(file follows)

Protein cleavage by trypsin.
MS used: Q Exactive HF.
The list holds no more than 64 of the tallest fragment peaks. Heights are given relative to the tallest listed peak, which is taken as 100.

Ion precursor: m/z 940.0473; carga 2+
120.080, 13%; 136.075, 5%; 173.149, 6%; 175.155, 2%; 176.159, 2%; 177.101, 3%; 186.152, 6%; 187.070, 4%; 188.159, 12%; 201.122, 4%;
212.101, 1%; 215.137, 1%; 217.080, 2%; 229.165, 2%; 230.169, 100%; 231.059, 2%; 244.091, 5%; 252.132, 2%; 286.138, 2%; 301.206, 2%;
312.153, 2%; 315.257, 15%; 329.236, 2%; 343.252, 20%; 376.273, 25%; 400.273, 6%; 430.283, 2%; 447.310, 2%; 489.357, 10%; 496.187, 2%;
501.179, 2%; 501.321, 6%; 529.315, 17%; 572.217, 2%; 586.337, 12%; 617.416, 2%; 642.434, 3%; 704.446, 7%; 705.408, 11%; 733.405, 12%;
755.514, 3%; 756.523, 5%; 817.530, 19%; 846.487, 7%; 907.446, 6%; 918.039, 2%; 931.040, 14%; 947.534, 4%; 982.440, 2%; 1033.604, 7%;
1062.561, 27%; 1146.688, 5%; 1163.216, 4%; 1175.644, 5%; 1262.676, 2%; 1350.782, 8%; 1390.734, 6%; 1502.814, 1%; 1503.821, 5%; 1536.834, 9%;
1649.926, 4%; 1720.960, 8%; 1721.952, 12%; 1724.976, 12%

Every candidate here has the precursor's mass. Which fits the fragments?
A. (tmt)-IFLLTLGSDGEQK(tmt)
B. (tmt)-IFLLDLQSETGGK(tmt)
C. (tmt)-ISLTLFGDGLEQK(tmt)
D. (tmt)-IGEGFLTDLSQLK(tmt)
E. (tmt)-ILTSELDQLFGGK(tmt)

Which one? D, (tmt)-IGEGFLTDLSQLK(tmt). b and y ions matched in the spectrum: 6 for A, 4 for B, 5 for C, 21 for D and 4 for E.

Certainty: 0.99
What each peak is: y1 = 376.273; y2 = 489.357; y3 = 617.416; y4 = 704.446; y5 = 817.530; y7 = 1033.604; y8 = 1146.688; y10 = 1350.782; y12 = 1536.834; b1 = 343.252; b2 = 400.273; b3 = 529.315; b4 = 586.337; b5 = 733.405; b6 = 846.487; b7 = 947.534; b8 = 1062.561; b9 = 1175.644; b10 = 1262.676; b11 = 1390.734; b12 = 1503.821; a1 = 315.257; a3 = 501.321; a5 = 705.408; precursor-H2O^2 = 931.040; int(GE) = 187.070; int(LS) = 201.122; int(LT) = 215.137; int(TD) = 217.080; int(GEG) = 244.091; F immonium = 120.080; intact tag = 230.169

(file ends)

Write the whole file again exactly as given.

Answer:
Protein cleavage by trypsin.
MS used: Q Exactive HF.
The list holds no more than 64 of the tallest fragment peaks. Heights are given relative to the tallest listed peak, which is taken as 100.

Ion precursor: m/z 940.0473; carga 2+
120.080, 13%; 136.075, 5%; 173.149, 6%; 175.155, 2%; 176.159, 2%; 177.101, 3%; 186.152, 6%; 187.070, 4%; 188.159, 12%; 201.122, 4%;
212.101, 1%; 215.137, 1%; 217.080, 2%; 229.165, 2%; 230.169, 100%; 231.059, 2%; 244.091, 5%; 252.132, 2%; 286.138, 2%; 301.206, 2%;
312.153, 2%; 315.257, 15%; 329.236, 2%; 343.252, 20%; 376.273, 25%; 400.273, 6%; 430.283, 2%; 447.310, 2%; 489.357, 10%; 496.187, 2%;
501.179, 2%; 501.321, 6%; 529.315, 17%; 572.217, 2%; 586.337, 12%; 617.416, 2%; 642.434, 3%; 704.446, 7%; 705.408, 11%; 733.405, 12%;
755.514, 3%; 756.523, 5%; 817.530, 19%; 846.487, 7%; 907.446, 6%; 918.039, 2%; 931.040, 14%; 947.534, 4%; 982.440, 2%; 1033.604, 7%;
1062.561, 27%; 1146.688, 5%; 1163.216, 4%; 1175.644, 5%; 1262.676, 2%; 1350.782, 8%; 1390.734, 6%; 1502.814, 1%; 1503.821, 5%; 1536.834, 9%;
1649.926, 4%; 1720.960, 8%; 1721.952, 12%; 1724.976, 12%

Every candidate here has the precursor's mass. Which fits the fragments?
A. (tmt)-IFLLTLGSDGEQK(tmt)
B. (tmt)-IFLLDLQSETGGK(tmt)
C. (tmt)-ISLTLFGDGLEQK(tmt)
D. (tmt)-IGEGFLTDLSQLK(tmt)
E. (tmt)-ILTSELDQLFGGK(tmt)

Which one? D, (tmt)-IGEGFLTDLSQLK(tmt). b and y ions matched in the spectrum: 6 for A, 4 for B, 5 for C, 21 for D and 4 for E.

Certainty: 0.99
What each peak is: y1 = 376.273; y2 = 489.357; y3 = 617.416; y4 = 704.446; y5 = 817.530; y7 = 1033.604; y8 = 1146.688; y10 = 1350.782; y12 = 1536.834; b1 = 343.252; b2 = 400.273; b3 = 529.315; b4 = 586.337; b5 = 733.405; b6 = 846.487; b7 = 947.534; b8 = 1062.561; b9 = 1175.644; b10 = 1262.676; b11 = 1390.734; b12 = 1503.821; a1 = 315.257; a3 = 501.321; a5 = 705.408; precursor-H2O^2 = 931.040; int(GE) = 187.070; int(LS) = 201.122; int(LT) = 215.137; int(TD) = 217.080; int(GEG) = 244.091; F immonium = 120.080; intact tag = 230.169